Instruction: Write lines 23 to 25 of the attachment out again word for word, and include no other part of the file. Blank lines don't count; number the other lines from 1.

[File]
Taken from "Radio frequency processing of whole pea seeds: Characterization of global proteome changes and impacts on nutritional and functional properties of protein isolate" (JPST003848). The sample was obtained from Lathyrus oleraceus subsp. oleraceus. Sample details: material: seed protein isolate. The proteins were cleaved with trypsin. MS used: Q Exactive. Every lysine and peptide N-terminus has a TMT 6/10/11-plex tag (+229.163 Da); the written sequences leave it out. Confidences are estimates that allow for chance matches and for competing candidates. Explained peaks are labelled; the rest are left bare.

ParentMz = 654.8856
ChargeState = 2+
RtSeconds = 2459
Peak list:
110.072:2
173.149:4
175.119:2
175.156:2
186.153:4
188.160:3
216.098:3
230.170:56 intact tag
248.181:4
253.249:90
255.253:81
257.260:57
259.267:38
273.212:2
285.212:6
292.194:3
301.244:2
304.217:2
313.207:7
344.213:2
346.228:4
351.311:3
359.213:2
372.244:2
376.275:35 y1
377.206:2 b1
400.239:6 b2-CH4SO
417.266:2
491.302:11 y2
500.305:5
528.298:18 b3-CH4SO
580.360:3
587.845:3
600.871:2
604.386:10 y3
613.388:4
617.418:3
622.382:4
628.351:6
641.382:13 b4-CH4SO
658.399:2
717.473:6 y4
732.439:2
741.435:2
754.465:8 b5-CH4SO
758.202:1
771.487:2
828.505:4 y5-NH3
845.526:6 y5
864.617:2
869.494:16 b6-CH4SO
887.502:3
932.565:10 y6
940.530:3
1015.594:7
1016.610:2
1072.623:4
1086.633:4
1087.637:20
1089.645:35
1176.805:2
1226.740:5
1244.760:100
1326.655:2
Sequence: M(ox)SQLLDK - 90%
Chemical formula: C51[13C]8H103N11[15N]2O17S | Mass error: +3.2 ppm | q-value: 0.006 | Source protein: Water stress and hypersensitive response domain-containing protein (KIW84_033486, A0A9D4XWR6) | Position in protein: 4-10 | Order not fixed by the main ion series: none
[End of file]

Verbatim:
304.217:2
313.207:7
344.213:2